Wildfire smoke may greatly increase susceptibility to SARS-CoV-2, the virus that causes COVID-19, according to new research from the Center for Genomic Medicine at the Desert Research Institute (DRI), Washoe County Health District (WCHD), and Renown Health (Renown) in Reno, Nev.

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In a study published earlier this week in the Journal of Exposure Science and Environmental Epidemiology, the DRI-led research team set out to examine whether smoke from 2020 wildfires in the Western U.S. was associated with an increase in SARS-CoV-2 infections in Reno.

To explore this, the study team used models to analyze the relationship between fine particulate matter (PM 2.5) from wildfire smoke and SARS-CoV-2 test positivity rate data from Renown Health, a large, integrated healthcare network serving Nevada, Lake Tahoe, and northeast California. According to their results, PM 2.5 from wildfire smoke was responsible for a 17.7 percent increase in the number of COVID-19 cases that occurred during a period of prolonged smoke that took place between Aug. 16 and Oct. 10, 2020.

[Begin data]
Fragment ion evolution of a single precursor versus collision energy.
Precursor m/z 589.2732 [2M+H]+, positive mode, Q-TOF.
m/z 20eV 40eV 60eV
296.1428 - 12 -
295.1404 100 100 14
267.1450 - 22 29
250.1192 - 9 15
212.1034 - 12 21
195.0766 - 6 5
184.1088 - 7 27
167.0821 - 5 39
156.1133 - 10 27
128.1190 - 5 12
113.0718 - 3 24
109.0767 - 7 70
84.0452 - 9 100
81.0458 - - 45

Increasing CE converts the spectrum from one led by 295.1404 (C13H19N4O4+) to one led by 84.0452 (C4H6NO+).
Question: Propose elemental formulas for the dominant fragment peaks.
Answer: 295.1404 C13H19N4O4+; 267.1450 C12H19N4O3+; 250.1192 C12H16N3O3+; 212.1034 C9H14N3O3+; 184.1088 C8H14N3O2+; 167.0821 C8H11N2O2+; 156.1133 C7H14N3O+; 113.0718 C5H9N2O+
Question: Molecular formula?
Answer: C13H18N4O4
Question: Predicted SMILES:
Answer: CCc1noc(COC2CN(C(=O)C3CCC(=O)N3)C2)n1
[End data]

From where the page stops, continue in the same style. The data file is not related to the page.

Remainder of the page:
“Our results showed a substantial increase in the COVID-19 positivity rate in Reno during a time when we were affected by heavy wildfire smoke from California wildfires,” said Daniel Kiser, M.S., co-lead author of the study and assistant research scientist of data science at DRI. “This is important to be aware of as we are already confronting heavy wildfire smoke from the Beckwourth Complex fire and with COVID-19 cases again rising in Nevada and other parts of the Western U.S.”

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